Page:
YOU ARE HERE: LAT HomeCollections

FINGER-PICKING GOOD : He Makes Like He's Just One of the Boys, but Chet Atkins Is a True Guitar Pioneer

June 04, 1992|JIM WASHBURN | Jim Washburn is a free-lance writer who regularly contributes to The Times Orange County Edition.

Chet Atkins was on TV the other week on a show honoring the Country Music Hall of Fame, of which he was the youngest inductee (he was 49 when tabbed in 1973). He was jamming with several of Nashville's hottest musicians, all a couple of generations his junior, in a session recorded in RCA's fabled Studio B, where decades ago Atkins helped launch modern country music and a fledgling new style called rock 'n' roll. The studio is now a museum, which led Atkins to quip, "I guess that makes me a museum piece."

If so, the guitarist, who turns 68 on June 20, is at least a touring exhibition, and one that grows in worth by the day. He still hits the road for a comfortable 30 dates a year, playing in contexts as varied as symphonic concerts and club dates with the likes of Leo Kottke, with whom he performs at the Coach House Saturday. And he still has a guitar in his hands at every idle moment, trying to expand and improve his already impeccable craft.

Over the phone Atkins more than lives up to his nickname of the Country Gentleman, fielding questions with a modesty and dry wit that would never lead one to suspect that without his influence Nashville and country music might not be the forces they are today.

As a producer and A&R (Artists and Repertoire) man in the '50s, he was credited with shaping "the Nashville Sound," an infusion of country music with pop styles, without which country might never have weathered the rock age. His studio credits include formative work with Elvis Presley, Don Gibson, Willie Nelson, Roy Orbison, Dolly Parton, the Everly Brothers, Waylon Jennings and a host of others.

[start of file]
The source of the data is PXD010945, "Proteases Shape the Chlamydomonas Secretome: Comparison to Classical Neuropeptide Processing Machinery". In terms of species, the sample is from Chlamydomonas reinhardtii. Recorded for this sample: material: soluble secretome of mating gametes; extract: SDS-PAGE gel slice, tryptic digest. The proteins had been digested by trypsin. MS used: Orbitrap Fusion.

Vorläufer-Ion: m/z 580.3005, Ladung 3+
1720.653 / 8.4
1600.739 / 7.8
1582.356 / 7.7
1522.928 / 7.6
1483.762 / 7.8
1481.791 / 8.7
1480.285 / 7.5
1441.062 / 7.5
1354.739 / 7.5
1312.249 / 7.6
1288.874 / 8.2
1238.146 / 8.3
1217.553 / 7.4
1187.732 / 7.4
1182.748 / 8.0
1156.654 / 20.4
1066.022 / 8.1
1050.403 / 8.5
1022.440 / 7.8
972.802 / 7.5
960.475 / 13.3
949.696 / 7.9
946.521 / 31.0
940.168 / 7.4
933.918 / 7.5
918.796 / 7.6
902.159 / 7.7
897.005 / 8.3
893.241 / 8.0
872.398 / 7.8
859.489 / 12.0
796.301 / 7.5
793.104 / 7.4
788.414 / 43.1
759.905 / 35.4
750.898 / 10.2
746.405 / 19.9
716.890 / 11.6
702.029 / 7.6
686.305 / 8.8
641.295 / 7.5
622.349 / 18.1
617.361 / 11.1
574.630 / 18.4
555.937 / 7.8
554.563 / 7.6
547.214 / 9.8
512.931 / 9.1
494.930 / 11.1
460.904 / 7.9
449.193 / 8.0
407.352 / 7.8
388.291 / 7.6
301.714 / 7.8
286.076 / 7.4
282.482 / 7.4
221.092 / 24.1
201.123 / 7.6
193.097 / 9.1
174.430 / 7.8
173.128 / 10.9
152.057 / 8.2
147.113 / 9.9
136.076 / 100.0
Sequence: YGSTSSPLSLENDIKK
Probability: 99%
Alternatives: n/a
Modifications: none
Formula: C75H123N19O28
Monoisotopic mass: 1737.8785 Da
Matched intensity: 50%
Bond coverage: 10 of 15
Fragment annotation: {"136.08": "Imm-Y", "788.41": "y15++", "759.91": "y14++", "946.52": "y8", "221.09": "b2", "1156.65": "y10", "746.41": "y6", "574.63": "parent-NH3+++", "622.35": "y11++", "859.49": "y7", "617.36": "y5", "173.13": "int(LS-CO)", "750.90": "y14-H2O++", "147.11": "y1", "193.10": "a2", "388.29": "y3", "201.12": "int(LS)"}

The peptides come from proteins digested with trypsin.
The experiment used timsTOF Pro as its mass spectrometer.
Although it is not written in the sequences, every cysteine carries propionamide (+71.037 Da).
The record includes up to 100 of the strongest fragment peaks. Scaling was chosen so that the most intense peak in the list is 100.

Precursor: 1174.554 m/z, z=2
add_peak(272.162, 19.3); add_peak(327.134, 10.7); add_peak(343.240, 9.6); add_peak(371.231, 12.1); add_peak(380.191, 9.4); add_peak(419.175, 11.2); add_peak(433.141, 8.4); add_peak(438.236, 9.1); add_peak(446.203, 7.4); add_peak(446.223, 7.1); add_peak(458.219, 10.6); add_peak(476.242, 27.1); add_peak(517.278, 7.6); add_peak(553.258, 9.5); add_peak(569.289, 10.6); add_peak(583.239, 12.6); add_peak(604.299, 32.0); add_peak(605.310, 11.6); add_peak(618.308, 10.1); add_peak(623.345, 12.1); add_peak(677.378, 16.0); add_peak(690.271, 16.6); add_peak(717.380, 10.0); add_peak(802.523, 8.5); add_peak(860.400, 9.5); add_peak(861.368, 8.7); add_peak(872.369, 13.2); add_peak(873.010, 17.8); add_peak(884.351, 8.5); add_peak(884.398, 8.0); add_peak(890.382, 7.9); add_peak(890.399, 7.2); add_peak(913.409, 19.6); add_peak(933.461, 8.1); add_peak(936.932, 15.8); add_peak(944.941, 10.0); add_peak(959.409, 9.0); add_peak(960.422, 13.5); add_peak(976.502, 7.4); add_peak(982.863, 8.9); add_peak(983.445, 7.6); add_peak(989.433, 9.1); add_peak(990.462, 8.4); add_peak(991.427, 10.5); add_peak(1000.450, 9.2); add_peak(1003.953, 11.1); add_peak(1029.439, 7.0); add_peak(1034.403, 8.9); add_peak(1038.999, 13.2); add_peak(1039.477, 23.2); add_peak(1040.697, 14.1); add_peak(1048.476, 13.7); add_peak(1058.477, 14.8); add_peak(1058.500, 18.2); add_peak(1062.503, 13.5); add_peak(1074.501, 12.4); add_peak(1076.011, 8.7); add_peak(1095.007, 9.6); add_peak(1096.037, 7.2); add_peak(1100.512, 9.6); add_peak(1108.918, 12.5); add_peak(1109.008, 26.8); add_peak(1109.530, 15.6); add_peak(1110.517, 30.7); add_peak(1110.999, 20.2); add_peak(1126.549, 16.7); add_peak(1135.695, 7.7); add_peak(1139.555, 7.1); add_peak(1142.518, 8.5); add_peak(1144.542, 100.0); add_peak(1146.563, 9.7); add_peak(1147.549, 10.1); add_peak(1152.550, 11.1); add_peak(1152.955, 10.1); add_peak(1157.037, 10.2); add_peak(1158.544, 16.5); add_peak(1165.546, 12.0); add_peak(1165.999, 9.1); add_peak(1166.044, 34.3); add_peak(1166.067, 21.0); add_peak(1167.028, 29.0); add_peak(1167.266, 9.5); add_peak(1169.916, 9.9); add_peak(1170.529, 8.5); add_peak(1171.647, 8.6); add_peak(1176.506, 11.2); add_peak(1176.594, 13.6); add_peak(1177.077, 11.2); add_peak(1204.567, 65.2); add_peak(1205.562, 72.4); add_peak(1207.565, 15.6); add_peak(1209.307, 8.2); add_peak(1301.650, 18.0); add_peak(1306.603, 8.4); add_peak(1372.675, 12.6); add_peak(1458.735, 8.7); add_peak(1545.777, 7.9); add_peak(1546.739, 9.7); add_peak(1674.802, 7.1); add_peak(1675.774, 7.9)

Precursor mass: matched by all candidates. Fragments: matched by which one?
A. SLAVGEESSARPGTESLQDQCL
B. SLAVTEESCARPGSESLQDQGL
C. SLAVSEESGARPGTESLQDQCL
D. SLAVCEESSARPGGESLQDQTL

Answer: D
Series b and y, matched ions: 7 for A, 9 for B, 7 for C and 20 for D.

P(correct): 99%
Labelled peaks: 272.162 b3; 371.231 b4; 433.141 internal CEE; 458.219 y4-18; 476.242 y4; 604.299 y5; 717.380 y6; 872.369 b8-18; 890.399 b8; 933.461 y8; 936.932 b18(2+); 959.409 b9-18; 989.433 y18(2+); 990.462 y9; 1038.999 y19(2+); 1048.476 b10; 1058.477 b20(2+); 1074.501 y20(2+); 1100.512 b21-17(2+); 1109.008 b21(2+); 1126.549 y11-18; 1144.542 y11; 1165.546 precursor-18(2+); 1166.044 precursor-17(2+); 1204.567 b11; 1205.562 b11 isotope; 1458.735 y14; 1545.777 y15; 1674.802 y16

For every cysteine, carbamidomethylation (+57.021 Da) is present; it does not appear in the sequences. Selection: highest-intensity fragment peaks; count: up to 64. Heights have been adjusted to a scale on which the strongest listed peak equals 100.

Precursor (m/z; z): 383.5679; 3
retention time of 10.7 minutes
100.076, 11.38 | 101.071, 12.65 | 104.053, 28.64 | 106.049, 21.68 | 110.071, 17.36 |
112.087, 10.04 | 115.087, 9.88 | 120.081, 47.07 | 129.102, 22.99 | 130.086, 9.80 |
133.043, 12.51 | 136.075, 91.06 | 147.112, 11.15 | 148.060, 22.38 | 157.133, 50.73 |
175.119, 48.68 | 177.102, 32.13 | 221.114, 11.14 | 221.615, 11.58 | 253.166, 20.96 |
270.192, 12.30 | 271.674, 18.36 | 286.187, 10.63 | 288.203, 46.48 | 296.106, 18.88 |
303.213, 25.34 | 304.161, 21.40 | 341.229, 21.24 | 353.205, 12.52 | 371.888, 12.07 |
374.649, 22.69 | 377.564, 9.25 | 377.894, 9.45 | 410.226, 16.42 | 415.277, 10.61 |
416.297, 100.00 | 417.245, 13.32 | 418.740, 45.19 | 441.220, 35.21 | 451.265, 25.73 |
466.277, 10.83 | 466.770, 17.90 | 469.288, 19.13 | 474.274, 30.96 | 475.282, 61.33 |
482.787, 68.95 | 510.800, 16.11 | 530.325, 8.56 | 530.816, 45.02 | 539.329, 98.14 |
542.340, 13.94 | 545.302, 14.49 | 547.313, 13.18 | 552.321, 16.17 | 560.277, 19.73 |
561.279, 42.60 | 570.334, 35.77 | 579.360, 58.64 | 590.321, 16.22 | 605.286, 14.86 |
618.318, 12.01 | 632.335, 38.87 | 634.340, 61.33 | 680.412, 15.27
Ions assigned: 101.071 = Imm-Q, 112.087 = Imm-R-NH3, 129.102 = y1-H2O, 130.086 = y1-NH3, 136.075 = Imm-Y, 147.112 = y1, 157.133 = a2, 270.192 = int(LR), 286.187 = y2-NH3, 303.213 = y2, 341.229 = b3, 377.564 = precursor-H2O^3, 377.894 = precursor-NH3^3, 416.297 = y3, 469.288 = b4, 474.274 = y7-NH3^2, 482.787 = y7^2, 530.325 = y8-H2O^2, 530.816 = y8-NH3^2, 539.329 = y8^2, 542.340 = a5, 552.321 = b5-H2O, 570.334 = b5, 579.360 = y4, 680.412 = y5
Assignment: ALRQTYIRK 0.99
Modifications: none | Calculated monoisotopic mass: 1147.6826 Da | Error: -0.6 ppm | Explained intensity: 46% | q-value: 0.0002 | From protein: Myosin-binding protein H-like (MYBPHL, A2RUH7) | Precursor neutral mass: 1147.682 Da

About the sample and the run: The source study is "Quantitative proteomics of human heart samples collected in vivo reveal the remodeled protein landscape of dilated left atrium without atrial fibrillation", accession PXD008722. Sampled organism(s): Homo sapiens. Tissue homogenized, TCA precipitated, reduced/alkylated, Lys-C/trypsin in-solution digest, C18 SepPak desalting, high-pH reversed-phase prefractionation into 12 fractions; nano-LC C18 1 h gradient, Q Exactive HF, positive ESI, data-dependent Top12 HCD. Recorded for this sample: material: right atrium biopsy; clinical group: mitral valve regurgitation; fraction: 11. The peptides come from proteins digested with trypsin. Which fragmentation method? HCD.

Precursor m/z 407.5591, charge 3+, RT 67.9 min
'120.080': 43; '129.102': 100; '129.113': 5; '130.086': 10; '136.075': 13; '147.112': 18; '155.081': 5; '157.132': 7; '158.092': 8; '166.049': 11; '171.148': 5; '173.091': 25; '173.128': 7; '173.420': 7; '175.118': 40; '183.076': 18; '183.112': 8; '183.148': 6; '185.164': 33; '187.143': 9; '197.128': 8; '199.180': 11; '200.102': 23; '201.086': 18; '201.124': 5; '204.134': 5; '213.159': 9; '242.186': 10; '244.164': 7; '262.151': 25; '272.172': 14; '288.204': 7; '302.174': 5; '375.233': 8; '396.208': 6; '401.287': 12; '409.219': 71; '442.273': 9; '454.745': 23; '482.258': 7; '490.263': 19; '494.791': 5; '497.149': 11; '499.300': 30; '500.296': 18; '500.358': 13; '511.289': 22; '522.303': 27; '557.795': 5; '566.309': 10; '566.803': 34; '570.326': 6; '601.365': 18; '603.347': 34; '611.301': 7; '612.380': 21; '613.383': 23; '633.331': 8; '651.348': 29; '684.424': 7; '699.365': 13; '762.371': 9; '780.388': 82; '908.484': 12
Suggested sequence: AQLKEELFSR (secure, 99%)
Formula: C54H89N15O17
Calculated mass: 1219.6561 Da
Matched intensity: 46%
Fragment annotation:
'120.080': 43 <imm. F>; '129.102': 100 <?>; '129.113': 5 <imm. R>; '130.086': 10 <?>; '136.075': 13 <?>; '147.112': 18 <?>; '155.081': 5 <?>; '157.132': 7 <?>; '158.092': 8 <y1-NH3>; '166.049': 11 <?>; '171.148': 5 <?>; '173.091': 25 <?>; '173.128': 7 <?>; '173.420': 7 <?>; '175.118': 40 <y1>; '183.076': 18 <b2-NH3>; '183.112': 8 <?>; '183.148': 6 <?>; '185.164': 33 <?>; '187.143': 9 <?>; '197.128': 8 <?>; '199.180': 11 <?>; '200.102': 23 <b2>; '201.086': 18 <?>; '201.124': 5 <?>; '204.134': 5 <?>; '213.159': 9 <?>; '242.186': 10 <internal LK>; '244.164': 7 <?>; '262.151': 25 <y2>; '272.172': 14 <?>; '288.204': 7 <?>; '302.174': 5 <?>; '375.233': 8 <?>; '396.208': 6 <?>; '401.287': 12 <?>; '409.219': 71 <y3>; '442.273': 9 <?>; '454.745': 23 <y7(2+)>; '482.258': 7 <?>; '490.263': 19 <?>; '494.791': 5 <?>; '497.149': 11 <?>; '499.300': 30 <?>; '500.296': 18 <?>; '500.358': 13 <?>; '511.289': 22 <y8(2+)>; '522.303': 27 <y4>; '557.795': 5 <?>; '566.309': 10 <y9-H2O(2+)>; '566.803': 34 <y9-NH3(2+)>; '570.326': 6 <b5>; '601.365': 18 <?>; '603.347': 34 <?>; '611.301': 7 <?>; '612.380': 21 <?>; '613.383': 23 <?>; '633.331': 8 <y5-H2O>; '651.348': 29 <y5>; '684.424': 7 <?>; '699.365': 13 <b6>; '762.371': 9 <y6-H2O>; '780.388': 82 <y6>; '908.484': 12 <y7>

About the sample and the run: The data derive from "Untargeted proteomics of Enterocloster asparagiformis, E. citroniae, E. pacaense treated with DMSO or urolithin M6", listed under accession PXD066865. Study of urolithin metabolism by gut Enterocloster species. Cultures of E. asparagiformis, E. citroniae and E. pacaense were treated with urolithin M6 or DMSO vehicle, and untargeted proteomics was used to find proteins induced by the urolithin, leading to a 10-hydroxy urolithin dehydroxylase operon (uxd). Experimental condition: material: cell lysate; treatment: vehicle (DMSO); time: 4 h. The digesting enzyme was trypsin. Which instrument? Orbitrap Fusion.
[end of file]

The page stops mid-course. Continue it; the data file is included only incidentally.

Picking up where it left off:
While the Nashville Sound eventually came to represent the production cliches that threatened to choke the life out of country, when Atkins introduced them they were fresh, expanded the music and brought it new listeners. Atkins always was on the lookout for new sounds, and pioneered some of the studio techniques and technical advances that have reached throughout the recording industry.

As a guitarist, which Atkins first and foremost has always been, he brought respect to a music that had been dismissed as "that hillbilly noise." Country had a few stellar instrumentalists before him--including Merle Travis, who was a huge influence on Atkins' playing--but it was Atkins' remarkable finger-picking style that set a standard for musicianship that put country on a footing with jazz and other musical art forms. His guitar albums have sold more than 30 million copies worldwide, and Guitar Player magazine names him the most influential instrumental stylist in popular music.

The line of guitars bearing his name that he helped the Gretsch company design in the '50s and '60s were adopted by newer generations of musicians, including Atkins fan George Harrison of the Beatles, and are now so rare and valued that they sell for about $5,000, a sum beyond the reach of most working musicians. He continues to design new guitars with Gibson.

Not bad for a fellow who describes himself as "a dim bulb in the marquee of show business," a phrase he borrowed from his friend Garrison Keillor.

"I haven't been real big where people had a chance to get tired of me," Atkins said. "The reason I've had such longevity, I think, is that I've never been a fan of myself. I can't stand to hear my records. I've never gotten it the way I wanted, never got the sound I wanted, never phrased the way I wanted, never used substitution chords the way I wanted. I'm constantly fighting mediocrity with all my energy, afraid that it might catch up with me."

Growing up in rural east Tennessee, asthma left him in such poor health that he missed months of school, which only increased the shyness and feelings of inferiority he felt as a child. When he was 8, he got a guitar--a beat-up acoustic (electric guitars didn't exist yet)--and it became his solace.

As he explained in his 1974 autobiography, "Country Gentleman": "That guitar, and the others that followed it, would absorb almost every moment I could find for it for the rest of my life. I would lean on it for the love I never seemed to have enough of and depend on it for the friendships I didn't always find."

He pestered local musicians to teach him their licks, or got them off his crystal radio. The reception was so poor, though, that he could barely make out what Merle Travis and others were doing, so he developed his own distinctive finger-picking style. When he did finally get a newfangled pickup and amplifier to make his guitar electric, he encountered another problem: neither his family nor any of their neighbors had houses with electricity.

Los Angeles Times Articles